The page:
Science Books Bill Gates Thinks Everyone Should Read
Bill Gates is an avid reader, and reports reading up to fifty books every year. He reads so much that he started a blog, Gates Notes, to share his thoughts and review almost every book he reads. Among the hundreds of reads Gate’s has reviewed, the ones on science books take the cake. Science is ever evolving. Finding the best authors and researchers out there according to one of the most successful people in the world today makes narrowing down books to read easier.
Interested in science books? See below for the reads Gate recommends.
The Gene: An Intimate History by Siddhartha Mukherjee
“Technology is amoral. It is neither good nor bad. It is up to all of us—not just scientists, government officials, and people fortunate enough to lead foundations—to think hard about these new technologies and how they should and should not be used. Reading The Gene will get you the point where you can actively engage in that debate.” Read the full review here.
Seveneves by Neal Stephenson
“The other thing that struck me is the way the book pushes you to think big and long-term. If everyone learned that the world would end two days from now, there would be global panic, plus a big dose of hedonism. But what if it were ending two years from now? Would people keep going to work? Would kids go to school? If they did, what would you teach them?” Read the full review here.
The Fever: How Malaria Has Ruled Humankind for 500,000 Years by Sonia Shah
“If you want to read just one book about malaria, The Fever is probably the best choice. Author Sonia Shah doesn’t overwhelm you with data and analytics, but she does cover the whole history of the disease, which—as the title suggests—goes back further than you might think.” Read the full review here.
Sustainable Materials With Both Eyes Open by Julian Allwood and Jonathan Cullen
“Although the book isn’t aimed at a general audience, the authors keep things lively with colorful illustrations and funny analogies. I’ve read other books about steel, but none of them featured a photo of the Carhenge exhibit in Nebraska. I’ve read a lot of books about physics, but I don’t remember seeing such an extended riff on how atoms act like people dancing in a nightclub.” Read the full review here.
The Vital Question: Energy, Evolution, and the Origins of Complex Life by Nick Lane
“Nick has a very scientific demeanor. In reading his books and talking to him, I never got the impression that he was claiming more than he should or trying to pull a fast one on the reader. It’s always clear where he’s citing someone else’s work and where he’s building out his own ideas. And he would be the first to tell you that some of his ideas might be wrong.” Read the full review here.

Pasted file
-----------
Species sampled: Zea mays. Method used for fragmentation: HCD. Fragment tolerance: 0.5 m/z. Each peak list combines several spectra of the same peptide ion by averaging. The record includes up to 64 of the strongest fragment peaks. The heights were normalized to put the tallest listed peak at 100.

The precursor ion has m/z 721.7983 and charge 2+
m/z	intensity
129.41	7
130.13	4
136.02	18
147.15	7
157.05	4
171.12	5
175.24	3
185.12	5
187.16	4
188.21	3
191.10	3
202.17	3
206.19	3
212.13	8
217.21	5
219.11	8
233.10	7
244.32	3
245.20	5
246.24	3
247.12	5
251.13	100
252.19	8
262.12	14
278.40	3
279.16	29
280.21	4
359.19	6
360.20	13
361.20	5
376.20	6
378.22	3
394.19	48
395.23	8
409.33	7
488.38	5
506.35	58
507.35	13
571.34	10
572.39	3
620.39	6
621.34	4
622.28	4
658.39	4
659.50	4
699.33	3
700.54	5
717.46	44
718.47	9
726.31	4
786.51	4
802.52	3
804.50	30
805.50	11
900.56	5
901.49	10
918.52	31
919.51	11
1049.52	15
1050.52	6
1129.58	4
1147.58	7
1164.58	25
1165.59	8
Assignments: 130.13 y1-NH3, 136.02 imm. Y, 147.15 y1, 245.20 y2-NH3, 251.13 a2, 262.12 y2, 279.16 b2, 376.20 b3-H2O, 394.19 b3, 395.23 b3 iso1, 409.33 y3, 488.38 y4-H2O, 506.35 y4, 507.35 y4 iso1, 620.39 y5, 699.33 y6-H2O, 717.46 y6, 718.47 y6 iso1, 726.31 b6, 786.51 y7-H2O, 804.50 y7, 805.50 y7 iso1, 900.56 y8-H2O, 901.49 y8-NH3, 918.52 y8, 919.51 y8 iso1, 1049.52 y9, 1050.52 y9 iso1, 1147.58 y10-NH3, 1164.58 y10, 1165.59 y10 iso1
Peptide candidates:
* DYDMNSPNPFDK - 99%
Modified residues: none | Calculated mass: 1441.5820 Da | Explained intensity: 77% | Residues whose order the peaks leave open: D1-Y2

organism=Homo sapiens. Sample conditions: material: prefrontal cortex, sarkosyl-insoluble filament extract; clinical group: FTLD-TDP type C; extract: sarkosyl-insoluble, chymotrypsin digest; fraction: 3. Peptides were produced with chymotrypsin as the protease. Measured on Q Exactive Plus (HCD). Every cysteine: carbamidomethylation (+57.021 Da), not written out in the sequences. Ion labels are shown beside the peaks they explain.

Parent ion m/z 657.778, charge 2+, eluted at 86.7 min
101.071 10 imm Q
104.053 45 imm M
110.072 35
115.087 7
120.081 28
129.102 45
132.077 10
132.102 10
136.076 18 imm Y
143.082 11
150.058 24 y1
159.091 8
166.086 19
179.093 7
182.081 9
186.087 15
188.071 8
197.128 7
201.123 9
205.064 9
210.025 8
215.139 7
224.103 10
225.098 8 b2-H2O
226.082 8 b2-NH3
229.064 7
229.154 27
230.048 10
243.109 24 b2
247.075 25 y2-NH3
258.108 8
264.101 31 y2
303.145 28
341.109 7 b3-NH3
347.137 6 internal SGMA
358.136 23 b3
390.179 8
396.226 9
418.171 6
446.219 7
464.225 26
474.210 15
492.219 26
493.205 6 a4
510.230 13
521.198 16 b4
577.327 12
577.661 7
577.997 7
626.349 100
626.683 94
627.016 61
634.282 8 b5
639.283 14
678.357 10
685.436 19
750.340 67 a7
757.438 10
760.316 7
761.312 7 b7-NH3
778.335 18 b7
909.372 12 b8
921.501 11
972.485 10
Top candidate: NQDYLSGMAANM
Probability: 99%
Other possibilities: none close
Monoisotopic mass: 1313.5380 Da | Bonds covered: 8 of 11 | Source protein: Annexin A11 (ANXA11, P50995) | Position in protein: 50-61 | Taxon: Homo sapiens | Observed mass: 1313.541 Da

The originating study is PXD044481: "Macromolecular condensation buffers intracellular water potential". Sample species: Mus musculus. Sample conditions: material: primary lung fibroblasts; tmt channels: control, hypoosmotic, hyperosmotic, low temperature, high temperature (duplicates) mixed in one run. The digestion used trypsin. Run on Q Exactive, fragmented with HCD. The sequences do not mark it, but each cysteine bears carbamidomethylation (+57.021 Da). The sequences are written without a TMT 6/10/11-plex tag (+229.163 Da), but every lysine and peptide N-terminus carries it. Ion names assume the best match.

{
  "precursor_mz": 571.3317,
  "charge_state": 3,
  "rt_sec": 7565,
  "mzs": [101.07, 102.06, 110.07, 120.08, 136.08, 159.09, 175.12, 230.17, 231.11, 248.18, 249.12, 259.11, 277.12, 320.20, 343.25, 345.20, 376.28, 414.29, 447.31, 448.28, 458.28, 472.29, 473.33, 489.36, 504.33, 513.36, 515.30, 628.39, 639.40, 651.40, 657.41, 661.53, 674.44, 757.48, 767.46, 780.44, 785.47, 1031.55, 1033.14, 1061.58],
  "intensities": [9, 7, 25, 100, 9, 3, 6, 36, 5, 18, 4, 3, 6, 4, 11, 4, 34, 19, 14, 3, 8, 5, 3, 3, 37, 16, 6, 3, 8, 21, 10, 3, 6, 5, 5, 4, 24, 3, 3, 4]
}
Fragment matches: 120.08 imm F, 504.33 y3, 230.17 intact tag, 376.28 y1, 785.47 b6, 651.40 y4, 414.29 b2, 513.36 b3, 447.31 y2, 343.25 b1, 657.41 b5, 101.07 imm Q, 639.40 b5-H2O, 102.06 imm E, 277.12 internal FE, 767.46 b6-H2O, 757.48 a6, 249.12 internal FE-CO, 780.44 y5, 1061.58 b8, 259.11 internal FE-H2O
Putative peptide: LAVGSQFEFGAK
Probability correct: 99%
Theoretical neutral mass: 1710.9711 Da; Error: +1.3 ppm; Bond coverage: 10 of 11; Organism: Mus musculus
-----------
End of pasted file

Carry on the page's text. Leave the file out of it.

21 Lessons for the 21st Century by Yuval Noah Harari
“But Harari is such a stimulating writer that even when I disagreed, I wanted to keep reading and thinking. All three of his books wrestle with some version of the same question: What will give our lives meaning in the decades and centuries ahead? So far, human history has been driven by a desire to live longer, healthier, happier lives. If science is eventually able to give that dream to most people, and large numbers of people no longer need to work in order to feed and clothe everyone, what reason will we have to get up in the morning?” Read the full review here.
Tomorrow’s Table: Organic Farming, Genetics, and the Future of Food by Pamela C. Ronald, Raoul W. Adamchak
“I certainly recommend this book to people who are curious about the future of agriculture and the controversies around it. Many other food books exalt localism and tradition (i.e., lack of new science) as almost religious values. I think some go overboard with their negative views of modern farming, giving very little thought to the productivity increases that poor farmers need – and that the world needs – in order to feed itself, while coping with climate change and evolving threats from plant disease and pests.” Read the full review here.
What If?: Serious Scientific Answers to Absurd Hypothetical Questions by Randall Munroe
“The reason Munroe’s approach is a great way to learn about science is that he takes ideas that everybody understands in a general way and then explores what happens when you take those ideas to their limits.” Read the full review here.
While over on Gates Notes, don’t forget to check out all the other book reviews. Not everything Gate’s reads are about business and science. He has a lot of recommendations for fiction, memoir, and comedic books. There’s lot’s to choose from for your next read!